Over the summer, RAs who led Bible studies during their off-hours were contacted by Associate Director of Housing and Residence Life Deborah Newman and informed that they are not permitted to hold the Bible studies in their dorm rooms. The decision has been furiously condemned by numerous Wisconsin legislators and the Philadelphia-based Foundation for Individual Rights in Education.
For all the attention given to Eau Claire, they are not the only institution with this kind of restriction. Many, including the Madison campus, have a similar rule.
We strongly disagree with this policy.
We feel that the decision to ban religious and political activities limits the free expression and association rights of resident assistants. RAs are, first and foremost, students of the university and as such should enjoy all the benefits of being a student.
The policy puts an unfair burden upon this particular subset of students and treats them as if they were full employees of the university — all this despite Supreme Court rulings clarifying that students do not surrender their rights when they accept an institutional stipend, as resident assistants do.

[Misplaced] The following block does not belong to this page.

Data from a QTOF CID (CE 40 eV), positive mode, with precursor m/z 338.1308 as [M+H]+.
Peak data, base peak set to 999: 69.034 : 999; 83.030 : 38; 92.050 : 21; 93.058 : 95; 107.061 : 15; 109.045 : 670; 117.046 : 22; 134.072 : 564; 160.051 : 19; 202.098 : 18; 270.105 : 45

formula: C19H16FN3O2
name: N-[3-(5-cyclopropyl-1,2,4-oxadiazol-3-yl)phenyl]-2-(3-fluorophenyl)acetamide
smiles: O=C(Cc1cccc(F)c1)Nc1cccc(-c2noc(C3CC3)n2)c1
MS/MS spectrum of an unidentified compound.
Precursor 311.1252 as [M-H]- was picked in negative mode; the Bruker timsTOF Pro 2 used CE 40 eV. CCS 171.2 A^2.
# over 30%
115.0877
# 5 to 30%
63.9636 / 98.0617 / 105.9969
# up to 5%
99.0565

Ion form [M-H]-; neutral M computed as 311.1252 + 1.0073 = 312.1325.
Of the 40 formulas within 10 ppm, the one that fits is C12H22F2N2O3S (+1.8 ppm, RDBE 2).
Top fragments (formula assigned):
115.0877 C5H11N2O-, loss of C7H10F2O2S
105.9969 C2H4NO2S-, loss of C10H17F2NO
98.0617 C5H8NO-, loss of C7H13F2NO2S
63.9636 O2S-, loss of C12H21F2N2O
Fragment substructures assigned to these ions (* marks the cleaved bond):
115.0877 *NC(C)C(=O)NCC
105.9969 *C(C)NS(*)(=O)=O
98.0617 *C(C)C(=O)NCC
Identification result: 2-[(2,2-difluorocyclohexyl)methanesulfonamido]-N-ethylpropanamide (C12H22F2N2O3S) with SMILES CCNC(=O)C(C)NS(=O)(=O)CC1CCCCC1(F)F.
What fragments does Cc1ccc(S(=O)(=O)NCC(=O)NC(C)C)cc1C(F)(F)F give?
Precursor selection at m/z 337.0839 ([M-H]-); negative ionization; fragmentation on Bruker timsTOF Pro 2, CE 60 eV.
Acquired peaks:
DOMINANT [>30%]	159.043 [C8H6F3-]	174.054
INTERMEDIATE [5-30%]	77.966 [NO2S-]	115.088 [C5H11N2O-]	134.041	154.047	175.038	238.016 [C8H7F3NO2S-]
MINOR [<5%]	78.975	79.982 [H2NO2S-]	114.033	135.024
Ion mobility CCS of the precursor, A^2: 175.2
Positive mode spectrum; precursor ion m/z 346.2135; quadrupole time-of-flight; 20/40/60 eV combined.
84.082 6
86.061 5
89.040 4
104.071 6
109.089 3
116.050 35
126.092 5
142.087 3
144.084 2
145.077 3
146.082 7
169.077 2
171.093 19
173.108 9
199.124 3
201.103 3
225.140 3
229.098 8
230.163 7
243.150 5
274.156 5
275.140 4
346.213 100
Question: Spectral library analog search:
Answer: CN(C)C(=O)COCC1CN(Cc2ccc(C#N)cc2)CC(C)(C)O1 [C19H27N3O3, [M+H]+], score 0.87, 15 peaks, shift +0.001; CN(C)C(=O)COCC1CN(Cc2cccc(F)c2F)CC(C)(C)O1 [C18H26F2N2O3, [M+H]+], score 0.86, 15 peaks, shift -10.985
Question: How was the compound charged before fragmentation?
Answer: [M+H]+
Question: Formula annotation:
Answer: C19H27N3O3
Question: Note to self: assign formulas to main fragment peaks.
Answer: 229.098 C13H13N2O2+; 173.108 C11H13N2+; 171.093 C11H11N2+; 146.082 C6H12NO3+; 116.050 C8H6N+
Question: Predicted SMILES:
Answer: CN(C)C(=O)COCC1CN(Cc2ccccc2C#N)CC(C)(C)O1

Furthermore, this policy is detrimental to the educational mission of a great university. Part of the experience of being a student is the chance to be exposed to a wide variety of belief systems, to experiment and to cast aside ideas that do not fit. By prohibiting RAs from acting on their views, the university blocks an avenue of exploration for many residents.
We believe the UW System is best served by allowing the greatest number of voices to be heard. Making a few students temporarily "uncomfortable" is no reason to stop the free flow of ideas.
However, knowing that some ideas and beliefs may make residents pause, RAs should make every effort to ensure that their residents are comfortable and that they feel free to talk to the RA despite religious or ideological differences.
It incumbent on the UW System to respect the free exchange of ideas, but RAs must also respect those around them and not inadvertently force their ideas on residents. It's a fine line, but one that's worth walking.